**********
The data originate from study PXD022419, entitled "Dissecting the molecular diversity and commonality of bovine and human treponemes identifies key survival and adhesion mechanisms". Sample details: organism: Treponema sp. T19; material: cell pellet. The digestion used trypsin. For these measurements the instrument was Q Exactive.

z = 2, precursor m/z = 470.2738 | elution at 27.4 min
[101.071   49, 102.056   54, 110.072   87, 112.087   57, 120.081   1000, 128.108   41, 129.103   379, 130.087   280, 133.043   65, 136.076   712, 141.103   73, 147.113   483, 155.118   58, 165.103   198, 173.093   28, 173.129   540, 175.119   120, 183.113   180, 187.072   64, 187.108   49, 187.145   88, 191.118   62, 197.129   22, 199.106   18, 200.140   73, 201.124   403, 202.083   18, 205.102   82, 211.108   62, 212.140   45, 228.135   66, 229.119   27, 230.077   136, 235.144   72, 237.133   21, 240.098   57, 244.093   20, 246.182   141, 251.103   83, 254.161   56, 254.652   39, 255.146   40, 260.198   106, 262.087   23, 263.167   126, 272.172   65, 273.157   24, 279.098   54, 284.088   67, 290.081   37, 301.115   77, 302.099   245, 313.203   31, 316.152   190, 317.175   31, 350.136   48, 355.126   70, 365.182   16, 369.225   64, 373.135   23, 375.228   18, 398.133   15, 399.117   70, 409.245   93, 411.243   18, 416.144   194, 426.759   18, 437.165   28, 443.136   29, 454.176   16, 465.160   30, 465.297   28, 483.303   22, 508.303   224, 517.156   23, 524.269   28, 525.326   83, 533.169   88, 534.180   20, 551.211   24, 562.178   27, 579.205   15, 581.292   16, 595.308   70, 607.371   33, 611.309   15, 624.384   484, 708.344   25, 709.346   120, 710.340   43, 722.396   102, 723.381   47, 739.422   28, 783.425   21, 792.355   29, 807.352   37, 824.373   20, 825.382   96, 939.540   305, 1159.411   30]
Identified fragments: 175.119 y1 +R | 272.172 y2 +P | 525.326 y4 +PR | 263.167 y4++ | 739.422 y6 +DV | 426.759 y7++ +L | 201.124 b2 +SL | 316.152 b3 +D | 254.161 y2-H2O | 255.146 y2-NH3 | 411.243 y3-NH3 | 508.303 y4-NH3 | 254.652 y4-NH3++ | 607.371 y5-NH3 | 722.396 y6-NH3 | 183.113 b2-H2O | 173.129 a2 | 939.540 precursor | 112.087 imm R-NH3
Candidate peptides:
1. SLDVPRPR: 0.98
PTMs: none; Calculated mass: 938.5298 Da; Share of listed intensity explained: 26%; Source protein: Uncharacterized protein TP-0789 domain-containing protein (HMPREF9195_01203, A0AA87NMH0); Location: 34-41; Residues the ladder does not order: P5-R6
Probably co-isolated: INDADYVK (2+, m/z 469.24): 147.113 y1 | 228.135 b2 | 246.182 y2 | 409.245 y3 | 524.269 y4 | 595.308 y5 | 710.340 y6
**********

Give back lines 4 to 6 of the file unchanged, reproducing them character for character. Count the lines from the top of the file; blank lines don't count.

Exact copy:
Identified fragments: 175.119 y1 +R | 272.172 y2 +P | 525.326 y4 +PR | 263.167 y4++ | 739.422 y6 +DV | 426.759 y7++ +L | 201.124 b2 +SL | 316.152 b3 +D | 254.161 y2-H2O | 255.146 y2-NH3 | 411.243 y3-NH3 | 508.303 y4-NH3 | 254.652 y4-NH3++ | 607.371 y5-NH3 | 722.396 y6-NH3 | 183.113 b2-H2O | 173.129 a2 | 939.540 precursor | 112.087 imm R-NH3
Candidate peptides:
1. SLDVPRPR: 0.98